Longtime Eagles member Evelyn Torrance.
Longtime Eagles member Evelyn Torrance.

Many longstanding clubs like the Legion, Fraternal Order of Eagles, and Lions are all finding it difficult to recruit people to their organizations, particularly young or even middle-aged people who can carry on the charitable work they’ve been doing for decades.


“Like pretty much every other club, people are aging out,” Evelyn Torrance, a longtime member of the Vernon Eagles says.

She joined 35 years ago and says at that time, there were lots of middle-aged people, whereas now, the average is about 70.

“Now, we’re all getting up there too and there hasn’t been a group that’s followed in behind us,” she says.

The Eagles are fortunate to own their own building, a saving grace, Torrance says. They are still about 300 members strong, but like the Legion, a small, core group of people keeps things running and it's a lot of work.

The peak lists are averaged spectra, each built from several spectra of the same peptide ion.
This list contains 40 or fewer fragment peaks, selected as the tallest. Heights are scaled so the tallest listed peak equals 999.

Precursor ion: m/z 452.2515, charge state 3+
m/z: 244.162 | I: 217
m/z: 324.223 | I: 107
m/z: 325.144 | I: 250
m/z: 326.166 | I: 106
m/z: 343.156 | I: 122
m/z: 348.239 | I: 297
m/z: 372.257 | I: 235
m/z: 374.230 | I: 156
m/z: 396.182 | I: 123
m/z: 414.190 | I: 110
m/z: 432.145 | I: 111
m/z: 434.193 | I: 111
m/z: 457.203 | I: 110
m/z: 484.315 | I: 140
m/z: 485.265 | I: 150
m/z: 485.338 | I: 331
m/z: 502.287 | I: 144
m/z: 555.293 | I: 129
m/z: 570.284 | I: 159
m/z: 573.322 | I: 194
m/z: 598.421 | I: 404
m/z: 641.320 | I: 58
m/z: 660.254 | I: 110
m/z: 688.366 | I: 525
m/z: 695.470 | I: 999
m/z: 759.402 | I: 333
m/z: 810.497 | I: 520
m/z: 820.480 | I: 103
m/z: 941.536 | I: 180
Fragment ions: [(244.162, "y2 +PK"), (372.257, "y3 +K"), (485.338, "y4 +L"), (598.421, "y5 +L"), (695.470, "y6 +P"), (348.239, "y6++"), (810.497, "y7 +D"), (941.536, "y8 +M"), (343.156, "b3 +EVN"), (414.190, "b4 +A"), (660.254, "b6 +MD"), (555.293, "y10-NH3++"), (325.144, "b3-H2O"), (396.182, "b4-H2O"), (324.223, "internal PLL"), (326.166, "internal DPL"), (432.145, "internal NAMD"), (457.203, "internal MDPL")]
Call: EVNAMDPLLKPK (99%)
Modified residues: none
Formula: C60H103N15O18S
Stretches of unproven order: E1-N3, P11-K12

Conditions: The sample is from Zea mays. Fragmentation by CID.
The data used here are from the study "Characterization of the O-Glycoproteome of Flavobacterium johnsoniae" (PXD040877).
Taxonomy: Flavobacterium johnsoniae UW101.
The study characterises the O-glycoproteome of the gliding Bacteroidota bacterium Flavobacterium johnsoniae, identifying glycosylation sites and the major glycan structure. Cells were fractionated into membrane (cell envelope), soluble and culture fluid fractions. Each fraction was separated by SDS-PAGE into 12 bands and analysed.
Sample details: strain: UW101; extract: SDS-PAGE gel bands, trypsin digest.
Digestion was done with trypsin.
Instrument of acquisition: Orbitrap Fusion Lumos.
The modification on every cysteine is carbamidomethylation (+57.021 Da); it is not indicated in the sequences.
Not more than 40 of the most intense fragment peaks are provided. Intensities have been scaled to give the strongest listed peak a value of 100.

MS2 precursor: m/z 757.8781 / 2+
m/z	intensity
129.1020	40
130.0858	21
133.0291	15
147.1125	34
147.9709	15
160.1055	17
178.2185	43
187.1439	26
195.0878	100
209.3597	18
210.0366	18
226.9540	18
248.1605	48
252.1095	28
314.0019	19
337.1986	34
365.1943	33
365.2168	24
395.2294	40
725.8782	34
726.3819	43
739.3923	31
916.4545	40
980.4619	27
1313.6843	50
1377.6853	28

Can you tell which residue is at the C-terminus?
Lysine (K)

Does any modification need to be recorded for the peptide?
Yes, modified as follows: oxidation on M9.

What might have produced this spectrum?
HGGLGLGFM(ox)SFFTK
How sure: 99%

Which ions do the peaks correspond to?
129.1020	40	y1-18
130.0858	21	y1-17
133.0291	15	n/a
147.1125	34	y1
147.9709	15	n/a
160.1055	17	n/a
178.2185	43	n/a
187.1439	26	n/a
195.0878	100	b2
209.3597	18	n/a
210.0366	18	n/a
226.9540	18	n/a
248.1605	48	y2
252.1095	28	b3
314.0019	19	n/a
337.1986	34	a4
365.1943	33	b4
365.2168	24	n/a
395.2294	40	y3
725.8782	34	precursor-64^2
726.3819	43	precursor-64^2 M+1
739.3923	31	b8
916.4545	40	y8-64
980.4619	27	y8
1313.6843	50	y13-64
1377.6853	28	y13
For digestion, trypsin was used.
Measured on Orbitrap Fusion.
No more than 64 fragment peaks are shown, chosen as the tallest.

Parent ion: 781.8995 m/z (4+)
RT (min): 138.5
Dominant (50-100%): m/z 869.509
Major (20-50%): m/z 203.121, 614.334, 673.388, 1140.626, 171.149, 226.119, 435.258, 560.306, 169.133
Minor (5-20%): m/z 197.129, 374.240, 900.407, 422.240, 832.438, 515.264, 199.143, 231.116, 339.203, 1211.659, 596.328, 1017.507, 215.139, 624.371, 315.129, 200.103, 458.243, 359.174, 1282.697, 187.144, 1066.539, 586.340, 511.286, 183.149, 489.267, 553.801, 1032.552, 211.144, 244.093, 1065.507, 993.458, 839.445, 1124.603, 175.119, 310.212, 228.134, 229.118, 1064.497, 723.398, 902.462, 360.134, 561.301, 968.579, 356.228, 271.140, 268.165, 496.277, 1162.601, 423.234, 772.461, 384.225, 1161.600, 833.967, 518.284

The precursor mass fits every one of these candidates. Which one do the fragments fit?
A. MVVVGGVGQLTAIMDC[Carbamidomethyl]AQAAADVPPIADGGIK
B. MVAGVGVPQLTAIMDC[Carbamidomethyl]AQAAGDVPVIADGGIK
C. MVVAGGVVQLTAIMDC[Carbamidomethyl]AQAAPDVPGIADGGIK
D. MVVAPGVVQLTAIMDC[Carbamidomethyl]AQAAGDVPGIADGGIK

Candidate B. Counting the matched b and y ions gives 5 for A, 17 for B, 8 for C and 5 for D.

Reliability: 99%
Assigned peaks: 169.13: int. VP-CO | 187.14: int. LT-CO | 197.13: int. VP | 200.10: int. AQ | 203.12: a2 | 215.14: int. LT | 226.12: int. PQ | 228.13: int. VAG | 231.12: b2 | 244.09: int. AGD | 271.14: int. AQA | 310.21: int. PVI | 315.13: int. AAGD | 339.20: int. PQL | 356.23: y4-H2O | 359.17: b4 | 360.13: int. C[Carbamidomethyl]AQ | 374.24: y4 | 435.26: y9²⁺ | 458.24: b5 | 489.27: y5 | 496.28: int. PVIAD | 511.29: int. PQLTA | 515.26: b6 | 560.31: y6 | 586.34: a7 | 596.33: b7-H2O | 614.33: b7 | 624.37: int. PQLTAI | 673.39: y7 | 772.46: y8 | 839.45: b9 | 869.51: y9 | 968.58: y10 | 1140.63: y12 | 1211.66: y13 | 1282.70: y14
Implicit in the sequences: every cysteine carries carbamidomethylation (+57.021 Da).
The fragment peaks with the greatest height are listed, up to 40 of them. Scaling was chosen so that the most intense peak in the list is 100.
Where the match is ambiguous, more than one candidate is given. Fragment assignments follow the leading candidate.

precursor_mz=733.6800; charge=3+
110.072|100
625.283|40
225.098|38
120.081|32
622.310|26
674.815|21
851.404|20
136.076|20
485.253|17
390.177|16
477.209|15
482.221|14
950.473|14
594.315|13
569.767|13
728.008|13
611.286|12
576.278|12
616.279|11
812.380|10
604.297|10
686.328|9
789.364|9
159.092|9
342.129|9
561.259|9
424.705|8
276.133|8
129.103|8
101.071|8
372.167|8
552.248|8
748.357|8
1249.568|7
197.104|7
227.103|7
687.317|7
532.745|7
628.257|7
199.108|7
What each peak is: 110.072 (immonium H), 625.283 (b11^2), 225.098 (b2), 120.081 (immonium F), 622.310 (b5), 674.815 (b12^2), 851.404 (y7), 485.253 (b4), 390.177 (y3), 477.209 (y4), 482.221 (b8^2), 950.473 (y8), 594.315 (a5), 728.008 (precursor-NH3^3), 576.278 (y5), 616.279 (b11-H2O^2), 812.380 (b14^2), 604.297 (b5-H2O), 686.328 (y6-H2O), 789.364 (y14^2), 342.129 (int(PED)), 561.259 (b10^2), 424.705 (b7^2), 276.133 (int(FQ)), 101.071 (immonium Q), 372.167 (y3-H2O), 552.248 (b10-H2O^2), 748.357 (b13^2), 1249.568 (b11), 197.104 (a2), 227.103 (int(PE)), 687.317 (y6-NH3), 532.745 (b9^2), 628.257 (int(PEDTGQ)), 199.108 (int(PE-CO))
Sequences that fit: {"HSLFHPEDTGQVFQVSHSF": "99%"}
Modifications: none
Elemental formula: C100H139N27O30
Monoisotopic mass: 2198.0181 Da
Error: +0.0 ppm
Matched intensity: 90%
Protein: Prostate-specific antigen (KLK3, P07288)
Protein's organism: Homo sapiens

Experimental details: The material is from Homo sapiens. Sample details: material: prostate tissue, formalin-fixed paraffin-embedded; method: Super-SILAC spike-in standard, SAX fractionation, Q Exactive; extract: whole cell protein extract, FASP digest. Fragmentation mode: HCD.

“We keep trying all sorts of things to attract people. You’ve got to keep at it,” Torrance says.


The club recently launched its first Facebook page, and is encouraging people to check out its dinners, dances, meat draws and other events. 

Another local service club, the Vernon Lions, recently formed a sub-group specifically targeted at attracting young people. President Ken Cain says the Leos are a junior club for members 18 and under, with the idea that they would eventually transition to the Lions Club.

“It’s critical at this point to recruit anybody but in the long term it would be great to get some young people in there,” Cain says. “It seems young people nowadays, their families are working, both parents are working. There’s not the ability now it seems to take on volunteering.”

He says the Lions — which raises money for college bursaries, prescription glasses, guide dogs, and Search and Rescue, to name a few — have dwindled from well over a 100 members to about 50, but he’s optimistic that younger community members will see the club’s value. He’s retiring as president this year, but says a young woman in her mid-30s is replacing him — a hopeful sign.

The Vernon Legion moved into the basement of the Eagles' building on 25 Avenue several years ago due to financial problems.
The Vernon Legion moved into the basement of the Eagles' building on 25 Avenue several years ago due to financial problems.